Running commands manually to see what’s not working from an setup process

You’ve probably run into an error in your setup where someone has recommended “running commands manually” to drill down on an error. What to do? Some of the following:

  • Start by killing anything that’s currently running. killall -g openaps
  • Look and see what’s running in your cron. crontab -l
  • Run whichever alias is failing to see what commands it is running. I.e. if the pump loop is failing, it’s openaps pump-loop, which you can run to show what’s inside it by openaps alias show pump-loop.
  • Run each of those commands next individually, and that should give you a better idea of where it’s failing or getting stuck. Do this, and share back (if needed) with your troubleshooter about where you think it’s getting stuck. If that still doesn’t give you or your troubleshooter enough info, keep drilling down further:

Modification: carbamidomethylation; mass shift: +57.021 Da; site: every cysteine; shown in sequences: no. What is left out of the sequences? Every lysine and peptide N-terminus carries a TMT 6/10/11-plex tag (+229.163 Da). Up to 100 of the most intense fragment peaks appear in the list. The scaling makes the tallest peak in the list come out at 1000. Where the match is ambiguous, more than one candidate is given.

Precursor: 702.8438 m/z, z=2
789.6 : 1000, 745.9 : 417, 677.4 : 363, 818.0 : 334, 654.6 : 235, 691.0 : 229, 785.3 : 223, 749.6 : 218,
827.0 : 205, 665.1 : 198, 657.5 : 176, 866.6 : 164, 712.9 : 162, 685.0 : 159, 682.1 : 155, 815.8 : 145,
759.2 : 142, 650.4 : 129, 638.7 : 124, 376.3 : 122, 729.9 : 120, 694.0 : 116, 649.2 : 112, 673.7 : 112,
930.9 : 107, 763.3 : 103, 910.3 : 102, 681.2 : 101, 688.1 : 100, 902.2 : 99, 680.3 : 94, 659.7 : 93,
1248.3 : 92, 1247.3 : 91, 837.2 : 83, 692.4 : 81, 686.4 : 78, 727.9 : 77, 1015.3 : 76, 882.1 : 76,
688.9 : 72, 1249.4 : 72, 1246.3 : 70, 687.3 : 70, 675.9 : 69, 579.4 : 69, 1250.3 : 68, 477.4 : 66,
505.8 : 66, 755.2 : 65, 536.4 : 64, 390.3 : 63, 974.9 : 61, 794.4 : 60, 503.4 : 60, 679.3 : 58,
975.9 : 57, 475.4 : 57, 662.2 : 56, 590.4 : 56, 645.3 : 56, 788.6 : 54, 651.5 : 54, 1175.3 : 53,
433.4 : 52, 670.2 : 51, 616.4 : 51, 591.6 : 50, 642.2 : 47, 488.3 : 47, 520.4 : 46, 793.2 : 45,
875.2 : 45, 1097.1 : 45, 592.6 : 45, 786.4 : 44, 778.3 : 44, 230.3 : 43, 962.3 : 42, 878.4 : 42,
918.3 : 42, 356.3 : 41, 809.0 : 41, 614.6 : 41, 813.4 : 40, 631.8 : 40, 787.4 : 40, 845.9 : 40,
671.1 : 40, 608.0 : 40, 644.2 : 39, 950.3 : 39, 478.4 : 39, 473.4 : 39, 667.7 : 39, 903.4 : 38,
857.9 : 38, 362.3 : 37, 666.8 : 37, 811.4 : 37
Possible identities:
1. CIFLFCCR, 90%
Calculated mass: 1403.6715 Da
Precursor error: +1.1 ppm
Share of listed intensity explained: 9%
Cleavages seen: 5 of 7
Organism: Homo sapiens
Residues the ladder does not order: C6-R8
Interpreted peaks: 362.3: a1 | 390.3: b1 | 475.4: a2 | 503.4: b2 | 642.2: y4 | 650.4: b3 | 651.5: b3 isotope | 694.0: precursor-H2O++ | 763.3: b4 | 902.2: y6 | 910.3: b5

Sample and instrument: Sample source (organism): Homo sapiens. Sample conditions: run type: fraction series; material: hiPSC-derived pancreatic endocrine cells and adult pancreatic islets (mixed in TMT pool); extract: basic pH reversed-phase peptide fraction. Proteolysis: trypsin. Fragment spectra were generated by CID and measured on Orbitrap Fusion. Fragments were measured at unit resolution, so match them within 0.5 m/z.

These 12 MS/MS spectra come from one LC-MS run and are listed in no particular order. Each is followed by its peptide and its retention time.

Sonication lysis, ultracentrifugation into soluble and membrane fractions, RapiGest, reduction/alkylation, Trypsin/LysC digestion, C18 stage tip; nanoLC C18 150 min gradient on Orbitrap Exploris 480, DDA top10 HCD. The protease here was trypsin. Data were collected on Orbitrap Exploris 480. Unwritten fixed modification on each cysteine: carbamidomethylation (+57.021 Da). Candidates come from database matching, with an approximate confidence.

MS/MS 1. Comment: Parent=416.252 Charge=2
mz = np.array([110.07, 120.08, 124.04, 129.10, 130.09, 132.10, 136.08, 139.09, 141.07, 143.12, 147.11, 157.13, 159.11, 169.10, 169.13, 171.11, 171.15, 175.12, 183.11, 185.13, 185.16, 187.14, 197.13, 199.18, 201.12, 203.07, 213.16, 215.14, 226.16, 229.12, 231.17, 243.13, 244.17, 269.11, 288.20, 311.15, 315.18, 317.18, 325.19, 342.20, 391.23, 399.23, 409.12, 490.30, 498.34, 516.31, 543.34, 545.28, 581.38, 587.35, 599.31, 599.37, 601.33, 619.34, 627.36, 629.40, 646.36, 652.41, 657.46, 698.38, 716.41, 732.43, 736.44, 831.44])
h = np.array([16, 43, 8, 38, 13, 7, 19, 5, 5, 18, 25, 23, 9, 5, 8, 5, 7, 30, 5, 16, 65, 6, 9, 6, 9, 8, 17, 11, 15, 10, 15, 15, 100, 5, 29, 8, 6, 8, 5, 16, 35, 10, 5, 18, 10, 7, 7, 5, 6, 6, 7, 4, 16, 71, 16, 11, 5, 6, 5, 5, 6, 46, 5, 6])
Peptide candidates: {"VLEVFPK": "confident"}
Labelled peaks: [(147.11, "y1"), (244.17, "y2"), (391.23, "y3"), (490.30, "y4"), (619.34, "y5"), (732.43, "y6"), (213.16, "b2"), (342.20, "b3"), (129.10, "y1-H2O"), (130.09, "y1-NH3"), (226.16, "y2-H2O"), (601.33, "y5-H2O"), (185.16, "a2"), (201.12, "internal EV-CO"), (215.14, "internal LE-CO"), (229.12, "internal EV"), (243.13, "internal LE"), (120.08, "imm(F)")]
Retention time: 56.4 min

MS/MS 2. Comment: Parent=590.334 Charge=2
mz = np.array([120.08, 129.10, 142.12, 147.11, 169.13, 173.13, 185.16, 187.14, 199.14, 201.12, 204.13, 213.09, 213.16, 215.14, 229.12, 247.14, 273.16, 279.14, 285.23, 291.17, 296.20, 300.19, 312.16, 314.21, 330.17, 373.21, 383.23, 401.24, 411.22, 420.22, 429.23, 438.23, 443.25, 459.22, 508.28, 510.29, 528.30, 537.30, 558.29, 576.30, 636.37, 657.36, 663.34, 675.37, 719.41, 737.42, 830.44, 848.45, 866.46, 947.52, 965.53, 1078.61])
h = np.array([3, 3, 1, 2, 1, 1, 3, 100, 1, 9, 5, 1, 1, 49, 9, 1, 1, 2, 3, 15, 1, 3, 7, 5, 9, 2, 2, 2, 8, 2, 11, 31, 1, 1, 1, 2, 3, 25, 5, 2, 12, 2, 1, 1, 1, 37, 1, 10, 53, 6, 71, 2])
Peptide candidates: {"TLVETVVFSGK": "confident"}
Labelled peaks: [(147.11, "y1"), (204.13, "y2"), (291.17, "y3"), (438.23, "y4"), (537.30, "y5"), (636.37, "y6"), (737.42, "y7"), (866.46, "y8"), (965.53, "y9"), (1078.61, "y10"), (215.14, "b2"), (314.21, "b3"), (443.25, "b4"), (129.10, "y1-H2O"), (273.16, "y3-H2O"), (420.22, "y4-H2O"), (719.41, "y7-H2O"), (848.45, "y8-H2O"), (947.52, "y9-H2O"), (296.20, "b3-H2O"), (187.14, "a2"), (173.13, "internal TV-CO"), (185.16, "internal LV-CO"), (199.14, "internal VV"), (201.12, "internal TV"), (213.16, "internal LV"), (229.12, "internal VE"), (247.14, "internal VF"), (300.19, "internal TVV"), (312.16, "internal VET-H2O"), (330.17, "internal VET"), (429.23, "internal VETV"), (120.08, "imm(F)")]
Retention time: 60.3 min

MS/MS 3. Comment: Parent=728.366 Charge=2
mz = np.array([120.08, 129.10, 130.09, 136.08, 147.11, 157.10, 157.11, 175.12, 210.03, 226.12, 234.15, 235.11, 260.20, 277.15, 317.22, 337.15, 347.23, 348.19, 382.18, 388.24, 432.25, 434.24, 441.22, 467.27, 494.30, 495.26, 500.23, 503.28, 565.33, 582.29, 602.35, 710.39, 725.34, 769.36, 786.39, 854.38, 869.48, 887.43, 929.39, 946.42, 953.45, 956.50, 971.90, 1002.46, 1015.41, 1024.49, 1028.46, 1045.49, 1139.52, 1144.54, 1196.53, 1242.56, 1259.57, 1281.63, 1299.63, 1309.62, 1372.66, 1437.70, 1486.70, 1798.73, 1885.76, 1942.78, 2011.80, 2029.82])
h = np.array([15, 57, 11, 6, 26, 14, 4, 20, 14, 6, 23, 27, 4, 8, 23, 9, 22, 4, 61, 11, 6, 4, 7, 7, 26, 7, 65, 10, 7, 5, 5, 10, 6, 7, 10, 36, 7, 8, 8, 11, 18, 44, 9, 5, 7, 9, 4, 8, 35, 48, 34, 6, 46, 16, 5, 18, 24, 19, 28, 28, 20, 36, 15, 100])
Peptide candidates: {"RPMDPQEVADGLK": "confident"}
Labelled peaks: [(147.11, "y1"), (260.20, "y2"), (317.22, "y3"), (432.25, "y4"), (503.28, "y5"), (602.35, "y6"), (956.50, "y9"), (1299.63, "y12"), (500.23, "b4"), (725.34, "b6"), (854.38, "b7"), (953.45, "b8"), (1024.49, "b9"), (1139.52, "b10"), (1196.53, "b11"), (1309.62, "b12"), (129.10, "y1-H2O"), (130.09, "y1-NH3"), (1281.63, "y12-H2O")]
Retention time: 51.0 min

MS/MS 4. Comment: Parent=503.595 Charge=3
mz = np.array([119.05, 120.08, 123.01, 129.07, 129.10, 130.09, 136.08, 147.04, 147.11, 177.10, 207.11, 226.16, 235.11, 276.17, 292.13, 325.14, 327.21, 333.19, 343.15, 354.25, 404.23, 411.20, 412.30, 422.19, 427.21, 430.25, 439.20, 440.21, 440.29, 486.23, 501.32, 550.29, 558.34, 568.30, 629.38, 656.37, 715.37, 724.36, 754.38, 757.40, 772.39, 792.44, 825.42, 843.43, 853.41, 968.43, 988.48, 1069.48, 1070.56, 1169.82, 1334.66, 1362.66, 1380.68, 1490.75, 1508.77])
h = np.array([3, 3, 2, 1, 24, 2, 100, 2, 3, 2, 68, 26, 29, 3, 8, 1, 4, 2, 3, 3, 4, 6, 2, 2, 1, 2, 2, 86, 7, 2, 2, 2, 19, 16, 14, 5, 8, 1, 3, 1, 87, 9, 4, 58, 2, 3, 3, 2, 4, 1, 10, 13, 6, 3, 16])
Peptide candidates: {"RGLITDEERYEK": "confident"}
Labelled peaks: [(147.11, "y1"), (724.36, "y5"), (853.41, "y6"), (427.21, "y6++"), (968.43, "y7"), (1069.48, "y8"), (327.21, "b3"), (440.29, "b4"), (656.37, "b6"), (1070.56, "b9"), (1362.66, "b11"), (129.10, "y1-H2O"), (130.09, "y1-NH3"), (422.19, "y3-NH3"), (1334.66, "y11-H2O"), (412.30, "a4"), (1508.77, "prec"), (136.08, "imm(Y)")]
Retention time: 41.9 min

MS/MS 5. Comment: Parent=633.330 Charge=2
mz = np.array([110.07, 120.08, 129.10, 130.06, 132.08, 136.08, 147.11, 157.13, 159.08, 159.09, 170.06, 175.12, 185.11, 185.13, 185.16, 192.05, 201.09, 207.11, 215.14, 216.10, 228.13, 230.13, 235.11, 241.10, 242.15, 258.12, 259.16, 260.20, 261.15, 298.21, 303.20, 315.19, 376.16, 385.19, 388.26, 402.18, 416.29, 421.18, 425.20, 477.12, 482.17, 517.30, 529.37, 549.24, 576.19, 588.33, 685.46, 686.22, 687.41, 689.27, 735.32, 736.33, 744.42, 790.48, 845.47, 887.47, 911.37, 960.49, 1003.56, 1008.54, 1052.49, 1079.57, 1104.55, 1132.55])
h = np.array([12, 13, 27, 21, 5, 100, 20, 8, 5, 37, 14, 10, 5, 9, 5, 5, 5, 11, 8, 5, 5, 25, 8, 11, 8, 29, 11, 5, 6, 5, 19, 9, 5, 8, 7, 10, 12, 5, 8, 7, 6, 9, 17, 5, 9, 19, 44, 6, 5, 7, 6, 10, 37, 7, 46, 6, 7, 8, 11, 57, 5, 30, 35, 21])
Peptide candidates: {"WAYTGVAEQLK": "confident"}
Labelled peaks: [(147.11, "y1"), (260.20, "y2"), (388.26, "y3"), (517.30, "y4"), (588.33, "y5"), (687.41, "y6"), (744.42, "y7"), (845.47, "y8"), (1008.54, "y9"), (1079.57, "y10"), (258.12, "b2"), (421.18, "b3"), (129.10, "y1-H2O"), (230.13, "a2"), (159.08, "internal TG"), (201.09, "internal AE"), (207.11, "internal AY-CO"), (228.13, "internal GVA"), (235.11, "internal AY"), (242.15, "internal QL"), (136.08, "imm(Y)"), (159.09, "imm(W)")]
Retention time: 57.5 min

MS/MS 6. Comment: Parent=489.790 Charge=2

• For example, if your pump-loop.log always shows Error, retrying after Old pumphistory:, then you’d want to run openaps refresh-old-pumphistory manually to reproduce the problem and see if you can get more error details.
    • If necessary, you can drill down further. So in this example, you might want to run openaps alias show refresh-old-pumphistory to see what that alias does, and then openaps gather to drill down further.
    • You can keep drilling down until you get through all the aliases to the actual reports, which can be run manually using a command like openaps report invoke monitor/status.json to see the raw unfiltered output with full error details.